CareFirst CEO Chet Burrell says, “We are now well into the fourth year of the PCMH program. In each of the first two years, more than 60% of participating primary care providers earned performance-based increased reimbursements – called Outcome Incentive Awards – through PCMH, and costs for CareFirst members covered by the program were lower than expected. We are still finalizing year-three results, but we expect those positive trends to continue. Just as importantly, we see trends on a number of quality measures that suggest the program is having a positive impact on CareFirst members.”

The program’s success spurred CareFirst to obtain an Innovation Challenge Grant from CMS to expand its PCMH model to Medicare patients, and is expected to launch in a pilot program this summer. CareFirst received $24 million to manage 25,000 beneficiaries through this program.

MMPP: A Better Way to Practice

Data from MMPP is more difficult to obtain, but Dr. Khanna says, “Our program has consistently seen qua

MPM JulyAug 20144

lity enhancements and demonstrated improved teamwork. Emergency visits are decreasing and patient satisfaction is high.”

Melvin Gerald, MD, whose Gerald Family Care practice in Glenarden, Bowie and Washington, DC, has participated with MMPP since 2011, couldn’t agree more. “I was tired of doing things the same way. When the idea of the Maryland PCMH program came along, I was excited. We went electronic in February 2010, which helped.”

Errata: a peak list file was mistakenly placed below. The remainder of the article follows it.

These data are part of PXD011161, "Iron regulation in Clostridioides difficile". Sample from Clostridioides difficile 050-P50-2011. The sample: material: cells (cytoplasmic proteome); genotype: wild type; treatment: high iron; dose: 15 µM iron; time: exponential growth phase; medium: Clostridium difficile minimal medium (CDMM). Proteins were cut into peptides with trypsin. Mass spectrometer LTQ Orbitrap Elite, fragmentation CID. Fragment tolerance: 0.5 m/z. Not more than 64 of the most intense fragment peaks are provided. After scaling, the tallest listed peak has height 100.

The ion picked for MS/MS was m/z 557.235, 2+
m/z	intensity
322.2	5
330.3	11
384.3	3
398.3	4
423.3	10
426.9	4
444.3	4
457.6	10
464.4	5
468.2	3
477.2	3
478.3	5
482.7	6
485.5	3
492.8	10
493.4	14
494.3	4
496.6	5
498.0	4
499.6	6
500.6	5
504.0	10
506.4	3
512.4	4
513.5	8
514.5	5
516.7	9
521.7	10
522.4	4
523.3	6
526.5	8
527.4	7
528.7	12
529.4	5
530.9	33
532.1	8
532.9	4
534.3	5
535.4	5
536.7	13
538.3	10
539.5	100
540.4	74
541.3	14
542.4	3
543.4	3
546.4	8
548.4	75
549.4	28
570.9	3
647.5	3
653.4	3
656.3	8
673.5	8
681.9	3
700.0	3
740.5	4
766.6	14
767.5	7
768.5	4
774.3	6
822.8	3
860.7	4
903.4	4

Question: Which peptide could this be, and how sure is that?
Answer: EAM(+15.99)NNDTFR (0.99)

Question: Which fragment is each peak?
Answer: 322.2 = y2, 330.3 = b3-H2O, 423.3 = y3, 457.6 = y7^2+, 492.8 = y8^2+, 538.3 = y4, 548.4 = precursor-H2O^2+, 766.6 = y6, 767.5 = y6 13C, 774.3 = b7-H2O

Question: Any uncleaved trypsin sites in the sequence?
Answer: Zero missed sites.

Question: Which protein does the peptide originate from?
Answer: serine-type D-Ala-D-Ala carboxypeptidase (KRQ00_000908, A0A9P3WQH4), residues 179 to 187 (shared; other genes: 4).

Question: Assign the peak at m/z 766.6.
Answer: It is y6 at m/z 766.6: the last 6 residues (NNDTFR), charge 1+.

Dr. Gerald describes how PCMH changed their way of practicing medicine. “Before PCMH, I thought I was the superstar and the only one who could take care of patients, but I realized that when my staff worked up to their level of certification, they did a better job than I did. It allowed us to see more patients, distinguish ourselves from other practices and enjoy our jobs more.”

He adds, “I’m extremely happy. Patients are receiving better care, and electronic data allows us to act on issues more quickly. Since being recognized as an NCQA Level-3 provider, some insurers are also sending more patients to us.”

Dr. Gerald observes that every patient who comes into their practice, not just their Medicare patients, are benefiting from the PCMH model. He says, “Before seeing any patients, we huddle every morning to discuss patients who may have problems or needs. It’s a cultural change. I used to sign off on lab work, but now our mid-level providers do it. Our patient portal also helps patients be more aware of their health.